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High Hopes Offers Hope to Families of Children with Special Needs

Layla McCormac has the same energy, enthusiasm and inquisitive spirit you would expect with any 2-year-old child. During a recent visit, she could barely sit still in her mother’s lap long enough to take photos. Once her mother set her back on the floor, Layla was out of the living room and scooting down the hall, something that would have been impossible months ago. Layla has a rare genetic disorder called GNB1 that affects her muscles and movement. Her parents noticed early on that something was wrong.

Last year, after extremely expensive genetic testing—the bill was $70,000—the McCormacs got the diagnosis.

“A lot of people compare it to muscular dystrophy,” Amy says. “Layla has low muscle tone in her legs. She can’t crawl or walk. She can’t talk either, so we think she has low muscle tone that affects her speech.”

The McCormacs began seeking help and found the nonprofit Franklin-based organization High Hopes. It serves Williamson County but also helps other children across Tennessee.

Since going to High Hopes, Layla’s progress has been amazing.

“High Hopes has strengthened her core section, so she’s able to sit up and now scoot across the floor like that. She’s just learned to do that in the last three to four months,” Amy says. “She can’t stand by herself, but they have so many contraptions and things they use.”

High Hopes was started in 1984 by five families who had children with special needs. They created a preschool that brought children with special needs together with typically developing children, mainly so siblings could stay together.

Gail Powell, executive director for High Hopes says the idea was ahead of its time.

“They didn’t know they were starting a research-based model,” she says. “This model produces great results, and we work hard to meet everyone’s needs.”

Layla’s father, Matt, says Layla’s benefited greatly from being able to attend the preschool where she can interact with other children.

“Versus taking her to a day care where they’re just going to put her on the floor or in a playpen away from the rest of the kids because they don’t want the other kids to run over her—High Hopes understands the needs of children like Layla and knows how to get her involved,” he says.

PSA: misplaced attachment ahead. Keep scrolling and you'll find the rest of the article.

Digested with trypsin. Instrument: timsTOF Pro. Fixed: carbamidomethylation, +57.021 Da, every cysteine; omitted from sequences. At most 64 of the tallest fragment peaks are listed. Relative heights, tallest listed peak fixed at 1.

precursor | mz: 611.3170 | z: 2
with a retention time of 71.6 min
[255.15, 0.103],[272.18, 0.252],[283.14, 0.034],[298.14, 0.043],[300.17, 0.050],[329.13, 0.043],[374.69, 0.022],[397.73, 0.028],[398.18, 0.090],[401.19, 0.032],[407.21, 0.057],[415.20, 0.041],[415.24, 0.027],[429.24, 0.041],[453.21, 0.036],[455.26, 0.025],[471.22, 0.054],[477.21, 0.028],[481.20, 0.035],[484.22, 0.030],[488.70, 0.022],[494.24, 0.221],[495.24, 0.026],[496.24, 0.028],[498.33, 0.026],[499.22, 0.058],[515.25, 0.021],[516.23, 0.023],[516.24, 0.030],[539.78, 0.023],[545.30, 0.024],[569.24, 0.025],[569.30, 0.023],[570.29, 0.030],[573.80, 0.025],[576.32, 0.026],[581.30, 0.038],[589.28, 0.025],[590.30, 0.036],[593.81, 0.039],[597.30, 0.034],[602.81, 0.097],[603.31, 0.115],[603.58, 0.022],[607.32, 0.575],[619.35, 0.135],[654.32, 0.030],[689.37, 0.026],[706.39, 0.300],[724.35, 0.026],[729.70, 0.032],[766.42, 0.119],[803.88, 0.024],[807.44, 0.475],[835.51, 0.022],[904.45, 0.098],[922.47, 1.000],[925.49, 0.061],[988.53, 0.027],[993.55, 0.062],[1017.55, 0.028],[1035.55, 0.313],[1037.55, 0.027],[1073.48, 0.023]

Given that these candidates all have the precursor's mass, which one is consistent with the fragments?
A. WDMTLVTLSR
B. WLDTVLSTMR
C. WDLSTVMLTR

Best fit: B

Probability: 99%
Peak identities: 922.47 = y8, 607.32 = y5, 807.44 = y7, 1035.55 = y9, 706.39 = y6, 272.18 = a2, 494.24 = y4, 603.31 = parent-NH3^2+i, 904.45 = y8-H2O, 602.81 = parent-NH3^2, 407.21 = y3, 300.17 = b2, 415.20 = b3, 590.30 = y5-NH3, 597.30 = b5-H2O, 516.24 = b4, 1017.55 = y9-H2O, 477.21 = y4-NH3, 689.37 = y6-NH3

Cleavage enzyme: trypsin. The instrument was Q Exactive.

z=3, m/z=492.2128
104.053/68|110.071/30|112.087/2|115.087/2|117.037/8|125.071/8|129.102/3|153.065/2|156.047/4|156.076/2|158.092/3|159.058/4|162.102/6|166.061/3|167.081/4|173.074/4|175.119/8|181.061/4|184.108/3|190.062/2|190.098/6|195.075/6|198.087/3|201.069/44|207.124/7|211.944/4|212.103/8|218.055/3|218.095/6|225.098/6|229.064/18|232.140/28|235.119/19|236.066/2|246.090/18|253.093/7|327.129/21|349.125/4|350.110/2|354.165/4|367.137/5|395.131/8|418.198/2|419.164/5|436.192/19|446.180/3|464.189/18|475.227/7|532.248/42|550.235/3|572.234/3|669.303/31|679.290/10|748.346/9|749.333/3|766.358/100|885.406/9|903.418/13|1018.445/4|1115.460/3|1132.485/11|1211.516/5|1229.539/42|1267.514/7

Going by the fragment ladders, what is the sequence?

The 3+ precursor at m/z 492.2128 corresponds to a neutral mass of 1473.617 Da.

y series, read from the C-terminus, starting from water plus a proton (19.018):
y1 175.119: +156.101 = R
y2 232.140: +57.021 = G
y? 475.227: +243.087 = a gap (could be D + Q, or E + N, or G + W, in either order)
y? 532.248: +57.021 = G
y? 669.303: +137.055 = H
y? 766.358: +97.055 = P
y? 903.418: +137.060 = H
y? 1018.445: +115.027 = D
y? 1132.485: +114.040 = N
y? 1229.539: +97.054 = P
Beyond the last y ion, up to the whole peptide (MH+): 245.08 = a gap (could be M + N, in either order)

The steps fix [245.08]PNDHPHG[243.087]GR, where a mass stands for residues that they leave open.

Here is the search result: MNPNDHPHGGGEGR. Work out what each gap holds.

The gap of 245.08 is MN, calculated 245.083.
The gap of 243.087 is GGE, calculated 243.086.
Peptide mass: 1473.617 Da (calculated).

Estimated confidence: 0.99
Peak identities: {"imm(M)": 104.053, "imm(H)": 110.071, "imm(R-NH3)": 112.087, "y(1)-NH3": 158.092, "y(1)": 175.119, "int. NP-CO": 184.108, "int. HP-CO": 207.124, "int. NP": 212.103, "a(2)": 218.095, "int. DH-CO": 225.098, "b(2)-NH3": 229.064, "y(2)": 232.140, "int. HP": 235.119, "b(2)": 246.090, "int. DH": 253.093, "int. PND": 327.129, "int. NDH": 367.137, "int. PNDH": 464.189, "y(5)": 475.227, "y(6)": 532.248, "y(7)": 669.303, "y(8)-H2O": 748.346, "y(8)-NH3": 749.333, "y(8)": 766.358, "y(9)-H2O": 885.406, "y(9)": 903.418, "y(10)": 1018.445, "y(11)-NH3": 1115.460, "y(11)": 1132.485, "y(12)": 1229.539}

In addition to the preschool, High Hopes offers an array of other services.

“We also have a pediatric therapy clinic on-site, and in that clinic, we have physical, occupational, speech and feeding therapies,” Gail says. “One hundred percent of the children on the therapy side have special needs. The diagnoses include developmental delays, speech delays, children with autism, cerebral palsy, Down syndrome … we have served children with about 50 diagnoses.”

Layla, like so many other children, has several different types of therapy.

“Development encompasses so many things in a child’s life, such as sitting and crawling, walking and jumping, grasping a toy or food, communicating their wants and needs, and interacting with their peers,” Gails says. “Many of our kids have challenges in one or more of these areas. High Hopes is here to help.”

“Without High Hopes, Layla wouldn’t be where she is today,” Amy says. “She’s been there since she was 6 months old and her therapists have done so much for her. She’s very smart. She knows her colors. At therapy, they’ll say pick the red one, and she’ll go for the red one. She knows her animals. We know she’s very smart, she just can’t communicate yet.”

While High Hopes is nonprofit, it does generate revenue through tuition for the preschool and fees for therapy visits. Still, the organization has to raise $600,000 per year to cover these program costs.

While the McCormacs aren’t sure what the future holds for Layla, they know she’s right where she needs to be.

“Her doctors say she’s really progressing,” Amy says. “We love High Hopes. The therapists are all so helpful. And having the school part of it, too—where they can come get her out of class, do a session, take her back, let her eat lunch, take a nap, then another therapist comes in and gets her—has been great.”

Gail says, “We get to see miracles happen every day. Lives are changed here, and it is very exciting!”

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